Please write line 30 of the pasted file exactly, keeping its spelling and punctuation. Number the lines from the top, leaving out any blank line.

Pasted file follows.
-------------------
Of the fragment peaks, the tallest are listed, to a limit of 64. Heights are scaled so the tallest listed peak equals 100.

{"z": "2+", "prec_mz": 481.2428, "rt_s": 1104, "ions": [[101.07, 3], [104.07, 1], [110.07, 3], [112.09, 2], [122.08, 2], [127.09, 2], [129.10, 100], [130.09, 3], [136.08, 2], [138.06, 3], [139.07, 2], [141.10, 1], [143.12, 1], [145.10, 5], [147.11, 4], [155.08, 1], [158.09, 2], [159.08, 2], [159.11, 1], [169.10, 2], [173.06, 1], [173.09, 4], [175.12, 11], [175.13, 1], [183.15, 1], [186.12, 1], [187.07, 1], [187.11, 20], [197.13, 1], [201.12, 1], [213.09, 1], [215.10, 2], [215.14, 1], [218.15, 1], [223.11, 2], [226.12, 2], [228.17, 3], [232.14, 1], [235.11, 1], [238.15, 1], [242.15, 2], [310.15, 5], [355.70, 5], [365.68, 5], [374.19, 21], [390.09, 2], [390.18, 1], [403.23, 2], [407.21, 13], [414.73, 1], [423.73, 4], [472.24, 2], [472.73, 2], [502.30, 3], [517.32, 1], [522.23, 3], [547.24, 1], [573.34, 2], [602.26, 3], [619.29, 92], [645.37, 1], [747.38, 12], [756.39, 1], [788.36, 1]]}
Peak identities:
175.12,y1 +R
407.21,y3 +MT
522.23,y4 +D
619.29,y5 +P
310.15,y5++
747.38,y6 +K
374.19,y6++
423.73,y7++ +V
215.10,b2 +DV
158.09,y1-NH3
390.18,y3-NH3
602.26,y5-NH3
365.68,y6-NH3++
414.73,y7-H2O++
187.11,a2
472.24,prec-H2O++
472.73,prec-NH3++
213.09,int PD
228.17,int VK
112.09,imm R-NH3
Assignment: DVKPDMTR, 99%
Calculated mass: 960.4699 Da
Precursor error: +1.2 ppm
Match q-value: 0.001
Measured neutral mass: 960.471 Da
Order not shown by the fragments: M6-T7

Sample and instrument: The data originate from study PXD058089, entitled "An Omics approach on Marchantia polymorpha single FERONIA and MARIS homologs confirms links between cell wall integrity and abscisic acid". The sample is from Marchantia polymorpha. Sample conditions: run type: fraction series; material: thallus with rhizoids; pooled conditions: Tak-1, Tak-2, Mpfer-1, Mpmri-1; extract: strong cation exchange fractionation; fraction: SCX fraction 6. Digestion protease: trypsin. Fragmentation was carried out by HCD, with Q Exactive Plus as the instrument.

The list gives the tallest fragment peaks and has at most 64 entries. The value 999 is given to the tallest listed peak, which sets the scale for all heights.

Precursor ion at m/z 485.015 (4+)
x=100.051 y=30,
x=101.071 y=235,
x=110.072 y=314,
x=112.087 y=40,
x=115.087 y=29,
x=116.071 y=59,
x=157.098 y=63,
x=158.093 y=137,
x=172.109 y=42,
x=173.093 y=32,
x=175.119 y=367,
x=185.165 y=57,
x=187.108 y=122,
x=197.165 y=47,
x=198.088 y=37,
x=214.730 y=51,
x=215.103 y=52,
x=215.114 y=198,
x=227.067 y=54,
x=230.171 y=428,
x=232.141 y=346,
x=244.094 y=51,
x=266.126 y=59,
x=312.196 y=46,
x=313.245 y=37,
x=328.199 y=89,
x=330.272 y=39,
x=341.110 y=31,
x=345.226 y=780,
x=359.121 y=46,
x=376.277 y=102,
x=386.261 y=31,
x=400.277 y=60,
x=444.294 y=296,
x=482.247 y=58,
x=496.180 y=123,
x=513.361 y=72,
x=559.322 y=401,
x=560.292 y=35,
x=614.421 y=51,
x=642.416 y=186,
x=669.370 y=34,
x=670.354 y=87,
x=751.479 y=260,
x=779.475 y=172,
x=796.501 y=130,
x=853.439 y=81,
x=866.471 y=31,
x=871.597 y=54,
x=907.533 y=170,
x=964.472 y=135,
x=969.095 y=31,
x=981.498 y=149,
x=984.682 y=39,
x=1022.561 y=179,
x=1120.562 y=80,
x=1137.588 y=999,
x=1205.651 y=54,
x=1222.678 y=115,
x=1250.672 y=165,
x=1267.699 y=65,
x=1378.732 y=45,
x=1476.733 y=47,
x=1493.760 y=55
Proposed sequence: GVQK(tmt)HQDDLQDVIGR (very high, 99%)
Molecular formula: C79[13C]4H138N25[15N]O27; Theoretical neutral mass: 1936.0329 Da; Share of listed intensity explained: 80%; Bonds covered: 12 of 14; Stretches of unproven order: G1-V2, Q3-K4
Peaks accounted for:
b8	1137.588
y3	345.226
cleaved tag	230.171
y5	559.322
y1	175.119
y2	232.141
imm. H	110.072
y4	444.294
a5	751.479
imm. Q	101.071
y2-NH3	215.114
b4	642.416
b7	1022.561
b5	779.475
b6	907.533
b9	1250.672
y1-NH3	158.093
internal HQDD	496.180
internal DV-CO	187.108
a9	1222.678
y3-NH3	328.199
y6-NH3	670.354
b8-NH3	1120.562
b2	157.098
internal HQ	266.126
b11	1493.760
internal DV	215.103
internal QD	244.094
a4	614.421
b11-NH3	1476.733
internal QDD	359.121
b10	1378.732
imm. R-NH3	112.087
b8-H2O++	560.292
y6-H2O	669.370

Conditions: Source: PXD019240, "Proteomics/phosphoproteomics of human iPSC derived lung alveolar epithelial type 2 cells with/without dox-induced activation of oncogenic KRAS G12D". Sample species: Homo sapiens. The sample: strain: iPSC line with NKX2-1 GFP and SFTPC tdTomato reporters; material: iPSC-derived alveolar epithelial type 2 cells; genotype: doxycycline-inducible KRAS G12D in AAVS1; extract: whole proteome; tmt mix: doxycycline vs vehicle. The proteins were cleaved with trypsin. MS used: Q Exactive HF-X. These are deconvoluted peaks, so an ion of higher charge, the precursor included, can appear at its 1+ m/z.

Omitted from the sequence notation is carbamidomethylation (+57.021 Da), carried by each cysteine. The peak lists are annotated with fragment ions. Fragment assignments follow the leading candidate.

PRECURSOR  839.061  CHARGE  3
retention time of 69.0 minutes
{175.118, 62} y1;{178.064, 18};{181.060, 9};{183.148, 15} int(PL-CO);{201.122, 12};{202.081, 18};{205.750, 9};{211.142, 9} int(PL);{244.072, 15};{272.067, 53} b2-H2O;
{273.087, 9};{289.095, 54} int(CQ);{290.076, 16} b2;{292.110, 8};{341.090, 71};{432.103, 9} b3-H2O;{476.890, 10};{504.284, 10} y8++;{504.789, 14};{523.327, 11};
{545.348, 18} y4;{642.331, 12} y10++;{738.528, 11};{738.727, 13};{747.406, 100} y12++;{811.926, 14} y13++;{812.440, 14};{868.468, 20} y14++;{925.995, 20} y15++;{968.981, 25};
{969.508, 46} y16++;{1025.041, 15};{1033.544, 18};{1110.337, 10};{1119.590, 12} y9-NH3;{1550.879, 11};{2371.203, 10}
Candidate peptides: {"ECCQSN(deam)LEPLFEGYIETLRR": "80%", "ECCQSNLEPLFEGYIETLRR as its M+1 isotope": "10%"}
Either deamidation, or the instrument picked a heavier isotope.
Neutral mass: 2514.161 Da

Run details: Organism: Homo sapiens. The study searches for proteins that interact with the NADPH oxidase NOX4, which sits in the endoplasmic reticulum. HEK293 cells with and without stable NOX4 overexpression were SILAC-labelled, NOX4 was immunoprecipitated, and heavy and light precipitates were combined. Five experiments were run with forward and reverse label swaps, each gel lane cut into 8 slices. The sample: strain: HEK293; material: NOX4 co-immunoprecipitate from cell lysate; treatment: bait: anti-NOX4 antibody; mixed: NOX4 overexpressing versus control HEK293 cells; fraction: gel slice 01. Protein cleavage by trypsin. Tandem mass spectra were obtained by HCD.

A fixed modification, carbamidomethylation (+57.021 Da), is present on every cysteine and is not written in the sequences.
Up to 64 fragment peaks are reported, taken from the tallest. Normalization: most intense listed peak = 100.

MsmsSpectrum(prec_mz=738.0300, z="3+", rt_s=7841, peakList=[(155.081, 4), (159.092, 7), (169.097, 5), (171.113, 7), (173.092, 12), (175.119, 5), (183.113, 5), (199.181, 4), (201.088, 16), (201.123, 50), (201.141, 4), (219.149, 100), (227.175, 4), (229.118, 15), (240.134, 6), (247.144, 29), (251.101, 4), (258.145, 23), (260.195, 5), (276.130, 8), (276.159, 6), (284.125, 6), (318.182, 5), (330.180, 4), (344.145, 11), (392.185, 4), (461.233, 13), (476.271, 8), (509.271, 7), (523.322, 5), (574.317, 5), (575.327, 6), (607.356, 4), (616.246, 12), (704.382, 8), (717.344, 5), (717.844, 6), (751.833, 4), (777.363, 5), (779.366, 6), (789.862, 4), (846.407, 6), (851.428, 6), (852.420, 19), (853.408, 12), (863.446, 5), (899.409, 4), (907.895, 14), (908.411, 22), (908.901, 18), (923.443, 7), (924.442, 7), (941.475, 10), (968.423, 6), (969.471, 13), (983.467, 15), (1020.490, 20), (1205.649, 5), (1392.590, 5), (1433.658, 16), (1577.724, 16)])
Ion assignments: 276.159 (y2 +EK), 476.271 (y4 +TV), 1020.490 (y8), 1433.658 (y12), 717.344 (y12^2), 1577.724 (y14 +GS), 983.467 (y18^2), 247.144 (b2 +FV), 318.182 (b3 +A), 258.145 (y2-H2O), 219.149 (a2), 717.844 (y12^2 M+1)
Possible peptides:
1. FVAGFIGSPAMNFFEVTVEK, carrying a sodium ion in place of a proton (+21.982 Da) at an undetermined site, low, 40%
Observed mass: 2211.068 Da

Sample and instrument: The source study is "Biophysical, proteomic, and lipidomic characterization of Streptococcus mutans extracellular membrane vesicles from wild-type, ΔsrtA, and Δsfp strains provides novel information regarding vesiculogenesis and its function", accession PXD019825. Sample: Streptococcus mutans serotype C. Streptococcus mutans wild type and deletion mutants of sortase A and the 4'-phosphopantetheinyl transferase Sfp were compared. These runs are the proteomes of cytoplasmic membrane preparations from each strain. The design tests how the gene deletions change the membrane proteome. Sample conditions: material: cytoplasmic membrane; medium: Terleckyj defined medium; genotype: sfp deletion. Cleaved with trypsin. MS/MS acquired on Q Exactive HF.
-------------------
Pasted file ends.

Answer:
Sample and instrument: The data originate from study PXD058089, entitled "An Omics approach on Marchantia polymorpha single FERONIA and MARIS homologs confirms links between cell wall integrity and abscisic acid". The sample is from Marchantia polymorpha. Sample conditions: run type: fraction series; material: thallus with rhizoids; pooled conditions: Tak-1, Tak-2, Mpfer-1, Mpmri-1; extract: strong cation exchange fractionation; fraction: SCX fraction 6. Digestion protease: trypsin. Fragmentation was carried out by HCD, with Q Exactive Plus as the instrument.